The 6 Best Drop Spreaders
This wiki has been updated 13 times since it was first published in February of 2019. If you want to have a lawn that's the envy of the block, you'll need to provide it with seed, fertilizer, and other products, and know how much you're giving it. These drop spreaders can help with that, as unlike their broadcast counterparts, they maintain a tight dispersal area. Beyond keeping your grass green, they can also be used to distribute salt or sand during the winter months. When users buy our independently chosen editorial recommendations, we may earn commissions to help fund the Wiki.
October 14, 2020:
It's important when evaluating drop spreaders that you don't inadvertently set your sights on a broadcast spreader, which can be good for applying ice or grass seed in certain situations, but which are often much less exact than their drop-style cousins. Beyond that, considering what you need to spread and how much ground you need to cover will go a long way toward pointing you in the right direction.
If you need to spread a large amount of salt, for example, the Chapin International 8500B is a fine choice, not least of all because of its durable, all-steel drive train and rolled hopper edges. It also boasts a 200 pound capacity and has a third wheel at the center back position for added stability. And if you're the type to let your salt get a bit chunky in the off season, the SaltDogg WB400 Professional comes with a sifting grate to break up pieces even before they reach its capable agitator. On the other end of the spectrum are models like the Scotts Classic, which are undeniably smaller and weaker, but that can make quick work of seeding or fertilizing a small yard.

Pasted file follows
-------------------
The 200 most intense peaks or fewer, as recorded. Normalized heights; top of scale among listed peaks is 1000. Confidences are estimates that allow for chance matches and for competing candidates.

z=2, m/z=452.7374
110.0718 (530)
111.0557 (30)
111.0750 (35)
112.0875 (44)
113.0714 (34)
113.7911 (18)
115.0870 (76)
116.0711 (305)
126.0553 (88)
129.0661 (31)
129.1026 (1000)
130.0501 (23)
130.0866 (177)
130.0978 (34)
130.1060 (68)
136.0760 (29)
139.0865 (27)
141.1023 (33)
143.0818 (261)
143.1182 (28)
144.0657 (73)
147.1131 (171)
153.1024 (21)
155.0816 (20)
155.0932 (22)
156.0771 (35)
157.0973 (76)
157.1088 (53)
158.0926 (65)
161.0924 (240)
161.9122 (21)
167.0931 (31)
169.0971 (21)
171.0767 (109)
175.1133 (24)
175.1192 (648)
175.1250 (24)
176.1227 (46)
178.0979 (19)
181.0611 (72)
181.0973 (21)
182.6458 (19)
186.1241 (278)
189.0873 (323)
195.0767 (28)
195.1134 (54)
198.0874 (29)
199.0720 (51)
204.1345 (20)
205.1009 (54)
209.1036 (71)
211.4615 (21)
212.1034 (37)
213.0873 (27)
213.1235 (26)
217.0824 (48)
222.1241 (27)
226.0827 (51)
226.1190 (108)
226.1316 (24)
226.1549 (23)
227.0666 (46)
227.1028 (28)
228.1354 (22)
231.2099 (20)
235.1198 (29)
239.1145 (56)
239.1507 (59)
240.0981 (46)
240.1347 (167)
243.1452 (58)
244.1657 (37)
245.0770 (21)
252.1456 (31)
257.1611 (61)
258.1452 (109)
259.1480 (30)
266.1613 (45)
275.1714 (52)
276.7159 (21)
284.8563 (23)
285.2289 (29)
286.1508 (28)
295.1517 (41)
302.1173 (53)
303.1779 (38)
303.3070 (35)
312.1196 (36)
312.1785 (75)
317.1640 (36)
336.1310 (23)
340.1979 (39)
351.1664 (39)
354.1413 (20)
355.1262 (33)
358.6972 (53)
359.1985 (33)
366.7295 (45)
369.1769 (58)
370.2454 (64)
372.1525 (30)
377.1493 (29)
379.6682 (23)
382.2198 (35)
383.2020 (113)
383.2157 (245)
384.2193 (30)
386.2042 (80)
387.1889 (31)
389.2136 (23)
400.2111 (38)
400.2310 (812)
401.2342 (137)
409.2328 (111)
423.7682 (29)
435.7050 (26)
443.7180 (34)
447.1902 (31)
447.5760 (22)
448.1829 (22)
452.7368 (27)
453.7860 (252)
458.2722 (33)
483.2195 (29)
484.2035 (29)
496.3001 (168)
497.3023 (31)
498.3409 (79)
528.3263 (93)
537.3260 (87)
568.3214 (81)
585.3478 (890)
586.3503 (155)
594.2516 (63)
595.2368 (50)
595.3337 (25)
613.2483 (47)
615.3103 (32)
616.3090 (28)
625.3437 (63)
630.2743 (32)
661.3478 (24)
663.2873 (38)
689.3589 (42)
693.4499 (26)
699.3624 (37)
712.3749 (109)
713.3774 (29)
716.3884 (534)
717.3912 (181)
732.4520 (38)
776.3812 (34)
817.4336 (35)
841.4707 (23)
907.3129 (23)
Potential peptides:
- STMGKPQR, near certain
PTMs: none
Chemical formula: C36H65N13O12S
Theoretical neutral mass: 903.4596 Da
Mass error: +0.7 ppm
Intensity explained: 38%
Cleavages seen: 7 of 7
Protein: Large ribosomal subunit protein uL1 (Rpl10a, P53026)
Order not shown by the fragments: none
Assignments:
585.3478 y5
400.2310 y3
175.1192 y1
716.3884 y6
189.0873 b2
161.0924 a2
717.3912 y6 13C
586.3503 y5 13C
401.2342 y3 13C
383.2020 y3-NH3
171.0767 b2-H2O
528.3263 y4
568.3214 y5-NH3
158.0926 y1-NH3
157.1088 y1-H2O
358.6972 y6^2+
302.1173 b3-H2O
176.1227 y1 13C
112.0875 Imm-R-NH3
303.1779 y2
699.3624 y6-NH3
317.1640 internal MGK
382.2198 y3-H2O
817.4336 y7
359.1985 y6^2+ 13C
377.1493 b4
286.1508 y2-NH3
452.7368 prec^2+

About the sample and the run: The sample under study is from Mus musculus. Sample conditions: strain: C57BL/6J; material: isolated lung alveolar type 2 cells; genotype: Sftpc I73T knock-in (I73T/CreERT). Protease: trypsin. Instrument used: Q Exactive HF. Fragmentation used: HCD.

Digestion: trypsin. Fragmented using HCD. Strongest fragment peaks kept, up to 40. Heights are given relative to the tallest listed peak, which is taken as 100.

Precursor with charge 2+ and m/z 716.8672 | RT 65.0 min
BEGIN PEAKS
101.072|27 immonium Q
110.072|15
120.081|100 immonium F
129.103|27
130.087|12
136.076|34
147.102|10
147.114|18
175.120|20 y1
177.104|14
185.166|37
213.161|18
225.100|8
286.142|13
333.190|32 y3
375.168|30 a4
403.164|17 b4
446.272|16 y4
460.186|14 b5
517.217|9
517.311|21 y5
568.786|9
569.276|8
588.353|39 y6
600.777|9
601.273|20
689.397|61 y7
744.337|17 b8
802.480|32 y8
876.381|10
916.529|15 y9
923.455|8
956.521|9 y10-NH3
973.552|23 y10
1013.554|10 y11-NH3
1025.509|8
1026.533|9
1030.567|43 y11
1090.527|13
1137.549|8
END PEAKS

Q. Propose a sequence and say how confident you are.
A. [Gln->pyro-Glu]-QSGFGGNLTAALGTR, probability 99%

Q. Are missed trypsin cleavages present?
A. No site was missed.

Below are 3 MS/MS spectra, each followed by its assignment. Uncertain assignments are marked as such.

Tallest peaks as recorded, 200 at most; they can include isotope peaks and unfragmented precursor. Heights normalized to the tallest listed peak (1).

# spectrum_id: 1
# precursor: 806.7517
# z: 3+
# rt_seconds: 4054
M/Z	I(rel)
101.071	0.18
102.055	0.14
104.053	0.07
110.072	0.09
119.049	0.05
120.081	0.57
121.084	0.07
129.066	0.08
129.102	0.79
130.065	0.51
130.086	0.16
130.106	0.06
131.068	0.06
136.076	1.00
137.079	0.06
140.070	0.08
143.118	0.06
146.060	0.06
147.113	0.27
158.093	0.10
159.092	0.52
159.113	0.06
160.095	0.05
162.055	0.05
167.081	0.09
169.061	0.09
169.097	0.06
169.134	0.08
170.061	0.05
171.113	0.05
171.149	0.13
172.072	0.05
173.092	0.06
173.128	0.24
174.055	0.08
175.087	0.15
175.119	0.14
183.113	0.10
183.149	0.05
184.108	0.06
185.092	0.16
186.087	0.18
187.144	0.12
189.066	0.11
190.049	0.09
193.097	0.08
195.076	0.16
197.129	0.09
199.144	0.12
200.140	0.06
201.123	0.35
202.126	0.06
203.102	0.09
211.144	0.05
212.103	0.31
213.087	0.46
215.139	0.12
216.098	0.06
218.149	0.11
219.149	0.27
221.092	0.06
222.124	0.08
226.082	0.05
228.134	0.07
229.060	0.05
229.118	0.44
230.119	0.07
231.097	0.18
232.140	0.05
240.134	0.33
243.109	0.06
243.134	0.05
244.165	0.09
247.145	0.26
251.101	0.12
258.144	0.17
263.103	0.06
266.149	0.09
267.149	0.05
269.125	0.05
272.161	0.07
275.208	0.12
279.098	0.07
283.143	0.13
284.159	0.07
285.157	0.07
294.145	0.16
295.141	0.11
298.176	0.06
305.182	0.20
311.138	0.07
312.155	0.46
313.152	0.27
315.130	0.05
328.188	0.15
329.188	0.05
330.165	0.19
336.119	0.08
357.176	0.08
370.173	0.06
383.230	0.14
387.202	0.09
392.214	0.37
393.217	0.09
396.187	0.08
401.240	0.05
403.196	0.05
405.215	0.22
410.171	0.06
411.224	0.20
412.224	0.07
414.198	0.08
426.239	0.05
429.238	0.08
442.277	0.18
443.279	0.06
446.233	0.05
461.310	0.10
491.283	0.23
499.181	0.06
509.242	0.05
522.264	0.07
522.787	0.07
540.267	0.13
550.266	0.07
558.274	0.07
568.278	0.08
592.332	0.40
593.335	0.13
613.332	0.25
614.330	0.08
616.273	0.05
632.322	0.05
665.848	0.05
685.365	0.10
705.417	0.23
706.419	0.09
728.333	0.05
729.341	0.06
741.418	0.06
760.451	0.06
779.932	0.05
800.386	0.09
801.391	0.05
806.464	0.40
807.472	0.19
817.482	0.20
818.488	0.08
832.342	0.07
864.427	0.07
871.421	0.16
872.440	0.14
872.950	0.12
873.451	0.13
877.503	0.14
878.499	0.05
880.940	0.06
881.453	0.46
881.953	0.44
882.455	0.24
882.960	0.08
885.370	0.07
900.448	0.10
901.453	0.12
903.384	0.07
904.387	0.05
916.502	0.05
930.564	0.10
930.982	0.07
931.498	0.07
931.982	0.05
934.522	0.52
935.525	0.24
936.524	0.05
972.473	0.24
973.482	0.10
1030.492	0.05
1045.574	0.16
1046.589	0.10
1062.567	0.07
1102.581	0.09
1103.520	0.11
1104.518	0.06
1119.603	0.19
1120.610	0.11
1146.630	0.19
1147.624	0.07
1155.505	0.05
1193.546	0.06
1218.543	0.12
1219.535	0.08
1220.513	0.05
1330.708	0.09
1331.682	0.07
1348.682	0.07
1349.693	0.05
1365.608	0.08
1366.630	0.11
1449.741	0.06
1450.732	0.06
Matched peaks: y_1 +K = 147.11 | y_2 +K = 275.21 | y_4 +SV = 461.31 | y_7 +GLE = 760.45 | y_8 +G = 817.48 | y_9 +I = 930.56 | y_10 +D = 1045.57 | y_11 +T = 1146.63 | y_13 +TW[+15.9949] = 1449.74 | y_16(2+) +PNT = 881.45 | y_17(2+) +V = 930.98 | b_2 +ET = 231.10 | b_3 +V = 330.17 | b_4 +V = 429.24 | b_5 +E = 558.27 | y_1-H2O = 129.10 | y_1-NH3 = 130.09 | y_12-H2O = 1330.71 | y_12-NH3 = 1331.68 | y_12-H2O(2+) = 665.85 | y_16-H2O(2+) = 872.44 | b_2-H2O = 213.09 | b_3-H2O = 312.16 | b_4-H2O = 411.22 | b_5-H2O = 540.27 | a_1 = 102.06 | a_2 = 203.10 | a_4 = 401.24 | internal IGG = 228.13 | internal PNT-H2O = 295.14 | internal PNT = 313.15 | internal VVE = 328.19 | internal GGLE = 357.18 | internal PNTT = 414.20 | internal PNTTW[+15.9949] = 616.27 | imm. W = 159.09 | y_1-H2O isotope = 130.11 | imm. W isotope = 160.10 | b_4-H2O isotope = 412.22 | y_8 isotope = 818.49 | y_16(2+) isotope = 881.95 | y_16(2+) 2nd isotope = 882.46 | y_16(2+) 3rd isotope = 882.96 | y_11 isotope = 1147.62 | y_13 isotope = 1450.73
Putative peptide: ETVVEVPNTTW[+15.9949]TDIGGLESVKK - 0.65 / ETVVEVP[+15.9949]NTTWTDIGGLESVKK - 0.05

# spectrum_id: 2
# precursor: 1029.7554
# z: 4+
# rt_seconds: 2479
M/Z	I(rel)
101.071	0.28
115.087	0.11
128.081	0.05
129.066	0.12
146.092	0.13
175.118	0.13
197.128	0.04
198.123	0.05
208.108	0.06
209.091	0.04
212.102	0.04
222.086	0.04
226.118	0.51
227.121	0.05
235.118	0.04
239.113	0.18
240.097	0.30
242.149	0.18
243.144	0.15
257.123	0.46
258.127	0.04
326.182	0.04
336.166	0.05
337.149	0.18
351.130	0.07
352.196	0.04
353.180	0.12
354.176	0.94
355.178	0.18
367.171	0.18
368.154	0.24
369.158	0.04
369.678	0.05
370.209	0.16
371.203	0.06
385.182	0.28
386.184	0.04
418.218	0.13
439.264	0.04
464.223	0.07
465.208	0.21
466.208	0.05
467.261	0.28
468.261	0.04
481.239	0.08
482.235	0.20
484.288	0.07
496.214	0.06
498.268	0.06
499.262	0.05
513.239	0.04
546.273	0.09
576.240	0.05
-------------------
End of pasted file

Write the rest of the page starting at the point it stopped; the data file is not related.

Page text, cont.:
March 20, 2019:
We strove to include both tow-behind and push models, as your particular situation will dictate which is the better option for you. As such, it's probably safe to consider the Agri-Fab 45-0288 and Scotts Classic as #1 and #1A on this list, as they represent the best of their respective types. Most city dwellers will have no use for a tow-behind machine, while those who live on a more expansive property aren't likely to want to spend their weekend pushing a narrow spreader in the hot sun. The Gandy Variable Rate represents a middle ground between the two spreader types, but the high price tag puts it in a kind of no man's land, as it may be too expensive for the average homeowner yet not efficient enough for the professional landscaper.